London’s calling at New York Fashion Week: Men’s.
British designer Katie Golinczak presented her first collection of Swonne, a new contemporary men’s fashion brand with an emphasis on denim, in New York Tuesday.
Golinczak’s mission was simple: to create contemporary, seasonless, essential denim pieces designed for comfort, durability and timelessness. The 17-piece Swonne collection is an example of subtle yet well-considered design.
A graduate of the Royal College of Art in London with a master’s degree in men’s fashion design, for 15 years Golinczak has worked her way through various denim and men’s wear design stints for brands like Ralph Lauren, John Varvatos, Levi’s and Vivienne Westwood.
For the past year, Golinczak said she has worked to develop Swonne—named after the London post code SW1 or SW-one” where she grew up. “After having kids, I thought it was time to start my own line,” the Brooklyn-based designer and mother of two daughters told Rivet.
The first Swonne collection is influenced by and merges the opposing aesthetics of the Mods and the rockers of 1960’s London. “What we’re showing is a merge of the two,” Golinczak said. Here, she described, the Mod’s tailored suits of Saville Row, slim silhouettes and sharp dressing combines with the gritty motorcycle-inspired of the rockers, including agronomic seaming and customized leather jackets—similar to what today’s rockers sport.
The line offers denim in three fits named after British “cockney” dialect: the Skinny Fella, Slim Geezer and Straight Guvnor.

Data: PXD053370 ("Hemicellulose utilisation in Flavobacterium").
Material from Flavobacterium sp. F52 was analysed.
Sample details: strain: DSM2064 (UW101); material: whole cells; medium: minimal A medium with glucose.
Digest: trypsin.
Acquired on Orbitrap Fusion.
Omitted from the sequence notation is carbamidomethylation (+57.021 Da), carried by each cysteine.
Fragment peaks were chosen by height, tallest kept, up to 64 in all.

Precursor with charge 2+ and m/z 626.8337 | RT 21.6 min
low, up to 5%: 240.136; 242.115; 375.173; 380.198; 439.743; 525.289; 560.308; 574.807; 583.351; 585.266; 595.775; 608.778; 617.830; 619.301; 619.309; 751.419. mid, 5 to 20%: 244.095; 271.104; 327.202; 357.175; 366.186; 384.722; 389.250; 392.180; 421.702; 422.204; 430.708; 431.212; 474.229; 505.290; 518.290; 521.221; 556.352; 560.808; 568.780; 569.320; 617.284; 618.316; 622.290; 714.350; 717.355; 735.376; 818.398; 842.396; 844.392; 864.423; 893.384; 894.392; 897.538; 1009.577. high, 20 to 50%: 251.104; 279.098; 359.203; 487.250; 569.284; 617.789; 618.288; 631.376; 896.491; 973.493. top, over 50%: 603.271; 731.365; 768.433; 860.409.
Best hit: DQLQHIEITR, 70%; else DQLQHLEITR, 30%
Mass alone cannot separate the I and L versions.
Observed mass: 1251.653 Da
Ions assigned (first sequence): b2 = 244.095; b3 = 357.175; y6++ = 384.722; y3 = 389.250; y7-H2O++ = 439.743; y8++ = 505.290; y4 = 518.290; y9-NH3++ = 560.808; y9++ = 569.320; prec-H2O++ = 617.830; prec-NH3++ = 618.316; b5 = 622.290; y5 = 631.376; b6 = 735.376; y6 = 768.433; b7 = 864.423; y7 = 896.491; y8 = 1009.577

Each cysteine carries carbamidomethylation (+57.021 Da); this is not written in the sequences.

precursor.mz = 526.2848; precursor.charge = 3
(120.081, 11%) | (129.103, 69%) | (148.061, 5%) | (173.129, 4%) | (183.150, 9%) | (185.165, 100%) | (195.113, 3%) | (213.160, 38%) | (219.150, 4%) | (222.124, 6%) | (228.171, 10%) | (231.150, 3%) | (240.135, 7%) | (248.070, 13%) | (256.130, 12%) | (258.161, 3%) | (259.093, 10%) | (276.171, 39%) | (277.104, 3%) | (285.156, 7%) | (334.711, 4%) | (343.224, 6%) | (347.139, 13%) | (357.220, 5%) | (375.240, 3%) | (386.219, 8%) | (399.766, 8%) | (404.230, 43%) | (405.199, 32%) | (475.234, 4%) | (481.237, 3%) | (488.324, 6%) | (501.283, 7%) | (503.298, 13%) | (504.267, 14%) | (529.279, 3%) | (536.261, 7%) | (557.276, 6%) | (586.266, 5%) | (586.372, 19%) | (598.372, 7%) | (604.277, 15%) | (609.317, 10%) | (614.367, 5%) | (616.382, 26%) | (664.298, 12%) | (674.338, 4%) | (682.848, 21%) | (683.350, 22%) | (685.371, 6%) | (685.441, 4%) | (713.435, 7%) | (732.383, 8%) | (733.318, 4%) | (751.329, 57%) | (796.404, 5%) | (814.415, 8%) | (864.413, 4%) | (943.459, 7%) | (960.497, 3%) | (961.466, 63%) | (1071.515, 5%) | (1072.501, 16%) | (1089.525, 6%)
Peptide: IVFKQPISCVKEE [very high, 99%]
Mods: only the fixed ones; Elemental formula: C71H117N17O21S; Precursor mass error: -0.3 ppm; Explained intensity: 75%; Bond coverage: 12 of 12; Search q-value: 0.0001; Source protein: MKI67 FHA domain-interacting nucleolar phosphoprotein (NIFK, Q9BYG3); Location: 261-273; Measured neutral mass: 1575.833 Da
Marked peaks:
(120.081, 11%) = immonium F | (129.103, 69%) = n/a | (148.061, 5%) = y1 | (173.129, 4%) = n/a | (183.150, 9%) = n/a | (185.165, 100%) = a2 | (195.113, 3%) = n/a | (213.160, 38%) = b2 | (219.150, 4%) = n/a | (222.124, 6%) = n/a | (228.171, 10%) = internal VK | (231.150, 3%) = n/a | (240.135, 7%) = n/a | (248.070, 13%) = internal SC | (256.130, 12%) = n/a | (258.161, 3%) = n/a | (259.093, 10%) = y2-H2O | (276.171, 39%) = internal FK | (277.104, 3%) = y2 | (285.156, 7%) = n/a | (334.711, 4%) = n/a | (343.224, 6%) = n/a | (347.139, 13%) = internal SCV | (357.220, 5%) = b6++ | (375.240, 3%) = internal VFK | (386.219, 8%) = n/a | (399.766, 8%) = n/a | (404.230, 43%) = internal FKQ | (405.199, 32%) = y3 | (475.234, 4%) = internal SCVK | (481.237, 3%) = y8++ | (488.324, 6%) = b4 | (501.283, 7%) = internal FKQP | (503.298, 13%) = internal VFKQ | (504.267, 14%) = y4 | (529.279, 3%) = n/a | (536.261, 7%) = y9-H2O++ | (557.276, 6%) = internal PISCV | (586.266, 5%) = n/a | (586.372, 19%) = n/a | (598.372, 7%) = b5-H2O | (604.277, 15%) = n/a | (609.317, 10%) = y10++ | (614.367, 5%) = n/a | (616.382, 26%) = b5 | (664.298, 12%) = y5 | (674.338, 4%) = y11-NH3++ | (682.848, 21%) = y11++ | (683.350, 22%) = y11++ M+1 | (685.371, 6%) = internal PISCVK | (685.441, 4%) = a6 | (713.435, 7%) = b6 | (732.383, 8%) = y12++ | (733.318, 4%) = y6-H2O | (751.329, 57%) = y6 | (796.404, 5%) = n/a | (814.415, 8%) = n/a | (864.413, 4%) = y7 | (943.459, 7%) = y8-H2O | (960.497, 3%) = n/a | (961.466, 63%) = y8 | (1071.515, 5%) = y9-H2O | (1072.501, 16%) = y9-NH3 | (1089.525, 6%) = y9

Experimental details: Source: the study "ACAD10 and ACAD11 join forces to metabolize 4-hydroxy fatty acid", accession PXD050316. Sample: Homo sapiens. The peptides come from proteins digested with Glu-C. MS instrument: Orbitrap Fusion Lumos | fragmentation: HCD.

Jeans are made of stretch fabrications from the Japanese mill Kurabo, which was selected for both its ability to make denim with “peak performance” and for its sustainable practices, including its water recycling treatments, chemical control and eco-friendly dye.
Leather-like coatings tap into the rocker look while metallic blue and silver adds a dash of shine as prints, embroidery and logo detail on back patches. Other jeans feature a zippered fifth pocket.
The collection also includes slim white-button down shirts with metal buttons, chambray shirts, embroidered sweatshirts, a slouchy military green parka and denim Trucker jackets.
Golinczak said her British heritage is bound to influence future collections—perhaps even leading to some style cues from the British monarchy in future collections—but she is first set on creating a line of quality essentials for men. “I think it will always be core, but I don’t want to be tied to it,” she added.
Swonne, which will be presented to buyers at Liberty Fairs in New York and Las Vegas this summer, is geared toward high-end boutiques and department stores. Golinczak said it will also sell online direct to consumer for the first season with hopes of one day opening its own branded store soon.